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Mendota Insurance Co. v. Snage

United States District Court, D. Arizona

July 2, 2018

Mendota Insurance Company, Plaintiff,
v.
Shirley Snage, et al., Defendants.

          ORDER

          HONORABLE JOHN J. TUCHI UNITED STATES DISTRICT JUDGE

         At issue is Plaintiff Mendota Insurance Company's Motion to Vacate the Court's January 19, 2018 Order (Doc. 133, Mot.). Defendant has not filed a Response, and takes no position with respect to the Motion.

         I. BACKGROUND

         Mendota filed this action in October 2016 pursuant to the Declaratory Judgment Act, 28 U.S.C. § 2201. In its Complaint, Mendota sought a judgment from this Court that it validly cancelled an insurance policy issued to Defendant, Shirley Snage, prior to a car accident, which occurred on June 17, 2016. (Doc. 46, Am. Compl.) Snage later filed two counterclaims against Mendota: (1) for a declaratory judgment that her policy was in effect at the time of the accident; and (2) for bad faith for Mendota's acts in denying her claim. (Doc. 47, Am. Answer & Countercl.)

         On October 16, 2017, Mendota filed a Motion for Summary Judgment on its Complaint and on Snage's counterclaims. (Doc. 102.) In response, Snage moved for summary judgment on Mendota's Complaint and on Count I of her own Counterclaim. (Doc. 108.) The Court reviewed the briefs, and the evidence submitted in conjunction before ruling on the Motions. On January 19, 2018, the Court denied Mendota's Motion and granted Snage summary judgment on Mendota's Complaint and Count I of her Counterclaim. (Doc. 120, Order.) Shortly thereafter, Snage and Mendota reached a settlement agreement resolving all remaining claims in the case. (Doc. 131.) On the back of that settlement, Mendota now moves to vacate the Court's summary judgment Order.

         II. LEGAL STANDARD

         Federal Rule of Civil Procedure 60(b) provides that “[t]he court may relieve a party . . . from a final judgment, order, or proceeding . . . for any [] reason that justifies relief.” Courts thus weigh “the consequence and attendant hardships of dismissal or refusal to dismiss and the competing values of finality of judgment and right to relitigation of unreviewed disputes.” American Games, Inc. v. Trade Prods., Inc., 142 F.3d 1164, 1168 (9th Cir. 1998) (internal quotations omitted) (quoting Dilley v. Gunn, 64 F.3d 1365, 1370-71 (9th Cir. 1995)).

         However, courts proceed under Federal Rule of Procedure 54(b) when, as here, a party seeks to vacate a partial summary judgment order prior to the entry of judgment. Under Rule 54(b), a district court may vacate an order when it is “consonant with equity” to do so. John Simmons Co. v. Grier Bros. Co., 258 U.S. 82, 91 (1922). Although this standard is more flexible, see Persistence Software, Inc. v. Object People, Inc., 200 F.R.D. 626, 627 (N.D. Cal. 2001) (citing Fed.R.Civ.P. 60(b) advisory committee's note to 1946 amendment), courts still look to the Rule 60(b) standard when determining whether vacatur is equitable, see Gardner v. CafePress Inc., 2015 WL 13427727, at *1 (S.D. Cal. Jan. 9, 2015).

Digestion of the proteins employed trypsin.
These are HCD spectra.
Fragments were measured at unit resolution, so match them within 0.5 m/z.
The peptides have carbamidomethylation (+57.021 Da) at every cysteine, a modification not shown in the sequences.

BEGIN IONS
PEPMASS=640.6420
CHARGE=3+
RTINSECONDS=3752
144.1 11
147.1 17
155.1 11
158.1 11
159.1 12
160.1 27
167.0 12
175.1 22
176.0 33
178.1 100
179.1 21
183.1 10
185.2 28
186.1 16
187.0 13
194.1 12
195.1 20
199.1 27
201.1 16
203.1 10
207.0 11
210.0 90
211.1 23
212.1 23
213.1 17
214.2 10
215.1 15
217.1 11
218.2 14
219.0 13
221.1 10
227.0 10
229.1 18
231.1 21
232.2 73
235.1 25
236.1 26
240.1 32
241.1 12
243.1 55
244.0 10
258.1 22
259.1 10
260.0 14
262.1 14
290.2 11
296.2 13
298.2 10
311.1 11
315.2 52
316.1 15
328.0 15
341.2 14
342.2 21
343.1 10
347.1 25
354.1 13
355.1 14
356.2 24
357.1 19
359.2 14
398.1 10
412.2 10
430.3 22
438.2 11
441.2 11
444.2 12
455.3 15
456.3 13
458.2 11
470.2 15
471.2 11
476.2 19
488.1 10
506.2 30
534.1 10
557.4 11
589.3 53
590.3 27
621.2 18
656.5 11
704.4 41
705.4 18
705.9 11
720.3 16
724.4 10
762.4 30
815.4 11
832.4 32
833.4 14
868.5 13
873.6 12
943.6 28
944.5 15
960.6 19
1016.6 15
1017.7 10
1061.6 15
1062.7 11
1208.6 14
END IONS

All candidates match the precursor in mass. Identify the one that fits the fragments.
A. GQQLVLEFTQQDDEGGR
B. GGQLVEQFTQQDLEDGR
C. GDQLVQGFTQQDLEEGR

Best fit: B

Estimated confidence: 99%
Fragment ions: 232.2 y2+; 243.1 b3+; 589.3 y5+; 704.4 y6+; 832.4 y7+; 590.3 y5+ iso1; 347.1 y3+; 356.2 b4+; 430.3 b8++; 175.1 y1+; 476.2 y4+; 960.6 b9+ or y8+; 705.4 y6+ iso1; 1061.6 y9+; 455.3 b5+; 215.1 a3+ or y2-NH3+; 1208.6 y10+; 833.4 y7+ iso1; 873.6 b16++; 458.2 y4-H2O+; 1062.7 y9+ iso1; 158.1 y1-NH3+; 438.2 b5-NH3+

Analysis

         In its Motion, Mendota offers little in terms of substantive argument, suggesting merely that “the Court should support the terms of settlement” between Mendota and Snage.[1] (Mot. at 3.) Indeed, Mendota concludes that the fact that “there is no hardship in vacating the Order . . . weighs in favor of vacating the Order.” (Mot. at 4.) But the fact that there may be no hardship in vacating the Order does make the converse true-i.e., that a decision not to vacate the Order causes hardship. And, Mendota has not argued that “it will be unfairly prejudiced by the potential preclusive effect” of the Court's Order in future litigation. See Persistence Software, 200 F.R.D. at 627. Moreover, if the Court were to vacate its Order here, it may actually “discourage settlement” in future cases because “litigants ‘may think it worthwhile to roll the dice rather than settle . . . if, but only if, an unfavorable outcome can be washed away by a settlement-related vacatur.'” Gardner, 2015 WL 13427727, at *3 (quoting U.S. Bancorp Mortg. Co. v. Bonner Mall P'ship, 513 U.S. 18, 28 (1994)). The Court thus finds that the “consequence . . . of dismissal” weighs against vacating its Order. See American Games, 142 F.3d at 1168; see also Gardner, 2015 WL 13427727, at *3 (denying motion to vacate when the “parties do not proffer a single valid hardship that weighs in favor of vacatur”).

         Mendota brought this action; Mendota sought summary judgment; and, ultimately, Mendota did not prevail. The Court has devoted substantial resources to this case, particularly in resolving the Motions for Summary Judgment. Thus, the Court declines to vacate its Order.

         IT IS THERFORE ORDERED denying Plaintiffs Motion to Vacate the Court's January 19, 2018 Order (Doc. 133).

         IT IS FURTHER ORDERED denying as moot Plaintiffs Motion to Vacate the ...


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